Selecting the best dewatering solution for your customers' needs requires experience and an understanding of the physics involved. For optimum performance and equipment life, it's important to choose the correct type and size of pump, as well as set it up for the application.
Many parameters influence an effective pumping system. You need to understand the required flow, pressure, solids size, suction lift, altitude, specific gravity, viscosity, temperature and fluid type.
If your customer is pumping water, use suction lift and discharge elevations as a bare minimum estimate. Then account for any losses in the system. The TDH (Total Dynamic Head) is then created by adding friction losses from the distance pumped, as well as all valves, fittings and equipment downstream which have resistance to the suction and discharge.
The longer the discharge run of the hose, the more the friction loss. Likewise, the more friction loss there is, the less flow. Minimize how much friction loss there is through the hose. Keep in mind that all pumps are limited to a maximum suction lift of about 28 feet.
Solids content can actually dictate pump type. Centrifugal pumps have limitations of the size and hardness of solids. Diaphragm, vane, gear, lobe, progressive cavity and submersible pumps all have applications that are best suited to their design and the work to be performed.
Centrifugal pumps are effective up to a maximum of 4% to 5% solids at best. Anything higher will require a positive-displacement pump, such as a diaphragm pump. As such, it's important to consult the manufacturer's specifications for solids-handling diameter.
It's a good idea to use a suction screen that is slightly smaller than the solids-handling diameter to protect the pump from large debris. Also consider the materials used in the wear parts. The higher the concentration and diameter of a solid, and the greater its hardness, the greater the potential for failure of the wear parts (impeller, wear plates, seals, volute, etc.).
Value of wet prime
Trash pumps come in several variations with different inlet sizes, solids-handling capability and efficiencies. Wet-prime trash pumps are one of the easiest to use and maintain as they have fewer components than other pumps - basically a pump and a motor/engine. Wet-prime pumps require the pump cavity to be filled for the first time, then will "self prime" as long as there is water above the eye of the impeller. To prevent the pump casing water from siphoning the water out when the pump is shut down, there is a check valve on the suction side.
Fewer moving parts can be a big advantage. Depending on how it is designed, a wet-prime pump can last 20 or 30 years with regular maintenance. The difference in the pump end is the wet-prime pump has a large volute to hold a large volume of water.
The benefits of a wet-priming trash pump are portability, independence from a designated power source, ability to be placed right at the water's edge and relatively inexpensive purchase price and operating cost. Disadvantages include the need to manually prime, inability to control speed and limited fuel capacity that demands more frequent monitoring and refueling.
Wet-prime pumps are a little more bulky, and priming is affected by internal pump wear. Dry-prime pumps, on the other hand, are smaller in physical size, and priming is unaffected by internal wear. There are more moving parts to maintain, however.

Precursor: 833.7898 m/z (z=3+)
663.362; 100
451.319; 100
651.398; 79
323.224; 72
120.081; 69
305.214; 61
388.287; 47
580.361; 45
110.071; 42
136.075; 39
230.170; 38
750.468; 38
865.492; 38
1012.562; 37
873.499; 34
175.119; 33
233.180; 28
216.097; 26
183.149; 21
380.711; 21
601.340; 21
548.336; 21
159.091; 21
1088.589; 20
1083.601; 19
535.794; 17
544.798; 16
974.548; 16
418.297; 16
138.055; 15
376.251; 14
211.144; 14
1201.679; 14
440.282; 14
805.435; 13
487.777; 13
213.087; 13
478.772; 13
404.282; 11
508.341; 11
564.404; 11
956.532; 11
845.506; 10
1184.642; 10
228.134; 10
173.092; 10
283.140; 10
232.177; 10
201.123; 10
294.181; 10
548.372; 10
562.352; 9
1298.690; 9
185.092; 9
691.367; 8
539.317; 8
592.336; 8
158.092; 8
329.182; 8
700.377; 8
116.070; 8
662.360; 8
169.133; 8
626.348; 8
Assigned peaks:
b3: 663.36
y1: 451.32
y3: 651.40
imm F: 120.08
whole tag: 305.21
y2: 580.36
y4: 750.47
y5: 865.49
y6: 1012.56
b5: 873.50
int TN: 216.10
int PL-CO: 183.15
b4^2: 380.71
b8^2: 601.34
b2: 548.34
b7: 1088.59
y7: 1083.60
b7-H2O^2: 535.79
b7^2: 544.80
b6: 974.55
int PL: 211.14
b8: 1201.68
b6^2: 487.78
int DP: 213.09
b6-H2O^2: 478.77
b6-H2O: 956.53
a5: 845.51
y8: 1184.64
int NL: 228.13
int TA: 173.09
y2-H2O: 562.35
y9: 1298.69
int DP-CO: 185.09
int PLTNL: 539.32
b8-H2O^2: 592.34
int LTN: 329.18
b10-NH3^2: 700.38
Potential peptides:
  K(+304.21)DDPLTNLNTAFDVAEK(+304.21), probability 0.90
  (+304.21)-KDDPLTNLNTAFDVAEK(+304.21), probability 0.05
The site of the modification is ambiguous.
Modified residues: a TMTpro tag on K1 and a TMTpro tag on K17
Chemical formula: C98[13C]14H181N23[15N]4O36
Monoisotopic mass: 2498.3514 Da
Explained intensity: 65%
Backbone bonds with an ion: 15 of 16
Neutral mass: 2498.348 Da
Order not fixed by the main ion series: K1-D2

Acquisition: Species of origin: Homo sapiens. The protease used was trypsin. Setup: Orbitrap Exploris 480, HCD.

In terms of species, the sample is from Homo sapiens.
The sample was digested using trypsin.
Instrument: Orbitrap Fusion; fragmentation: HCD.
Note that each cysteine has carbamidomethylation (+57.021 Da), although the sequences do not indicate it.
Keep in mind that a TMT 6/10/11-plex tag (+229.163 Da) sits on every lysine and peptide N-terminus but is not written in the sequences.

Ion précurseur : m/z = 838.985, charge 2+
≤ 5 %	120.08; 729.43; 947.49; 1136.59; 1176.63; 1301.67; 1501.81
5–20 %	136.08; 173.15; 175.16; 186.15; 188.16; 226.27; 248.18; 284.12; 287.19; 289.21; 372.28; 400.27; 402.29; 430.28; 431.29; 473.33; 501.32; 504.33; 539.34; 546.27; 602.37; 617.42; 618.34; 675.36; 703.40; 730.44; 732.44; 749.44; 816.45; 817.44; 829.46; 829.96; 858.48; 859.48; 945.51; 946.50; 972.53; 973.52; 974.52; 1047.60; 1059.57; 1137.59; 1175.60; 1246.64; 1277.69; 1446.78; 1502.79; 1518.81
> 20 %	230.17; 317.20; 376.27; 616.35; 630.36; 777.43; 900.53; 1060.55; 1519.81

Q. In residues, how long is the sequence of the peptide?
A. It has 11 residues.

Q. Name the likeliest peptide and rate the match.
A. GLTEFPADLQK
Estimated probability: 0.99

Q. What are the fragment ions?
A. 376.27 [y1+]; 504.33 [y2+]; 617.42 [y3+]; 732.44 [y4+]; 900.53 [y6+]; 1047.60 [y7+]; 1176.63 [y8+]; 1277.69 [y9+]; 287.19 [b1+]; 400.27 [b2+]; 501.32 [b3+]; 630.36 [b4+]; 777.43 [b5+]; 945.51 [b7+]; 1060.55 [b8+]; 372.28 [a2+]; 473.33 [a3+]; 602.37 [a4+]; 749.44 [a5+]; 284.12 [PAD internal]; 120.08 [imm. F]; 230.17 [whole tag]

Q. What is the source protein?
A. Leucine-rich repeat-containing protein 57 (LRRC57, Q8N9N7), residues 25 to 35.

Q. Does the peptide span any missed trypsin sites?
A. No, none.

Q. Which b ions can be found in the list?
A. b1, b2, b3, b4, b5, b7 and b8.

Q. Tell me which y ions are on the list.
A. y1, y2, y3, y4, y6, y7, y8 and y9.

Wet-prime models have operational limitations, as well. Wet-priming trash pumps are best suited for applications with a relatively low sump. Specifically, applications with less than 200 feet of discharge - not pumping more than 350 gpm - are the most common. Yet, their impeller design makes them a good solution for jobs where solids are present. They are successful in applications including trash-laden water found in construction applications, stream and pond dewatering and septic tanks and manholes. They work best where there is an abundance of liquid, when the pump running constantly, or if the unit has an automatic float control for automatic on/off operation.
The best conditions for wet-priming pumps are open pit and sumping applications, where the suction lift is less than 25 feet and where priming time is not as critical. Wet self-priming pumps normally take longer to prime, depending upon suction lift and length of suction hose/pipe.
They also can be used for bypass pumping when there is sufficient retention time to allow for the pump to prime. While the wet-prime pump can handle some air intrusion on the suction side, if there is a significant intrusion of air, it will lose its prime and will need to re-prime itself. So for a good period of time, the pump is not pumping.
In addition, while wet-prime pumps can range up to 12 inches, this says little of their capacity. For the most part, wet self-priming pumps are of a lesser capacity due to their design limitation than their cousins, the dry-prime pump.
When dry is best
Dry-prime pumps prime without the need to add fluid. Prime is maintained via a priming device, which is normally either a vacuum unit, diaphragm or compressor. The priming process is achieved by the use of an integral compressor, which creates a full vacuum through a venturi eductor. This is suited for nearly all dewatering and transfer applications that require high and rapid static suction lift.
Rapid priming coupled with higher volumes results in greater efficiency over wet-priming units. A dry-prime pump with vacuum assist can increase performance by 20 percent over a wet-prime pump, but the initial cost is probably 40 percent more. "The increased cost is more than offset over time by the fuel cost savings in running a more efficient unit," says Mike Grant with Tsurumi. "Saving money and being able to do more with your equipment are necessary selling features in today’s marketplace."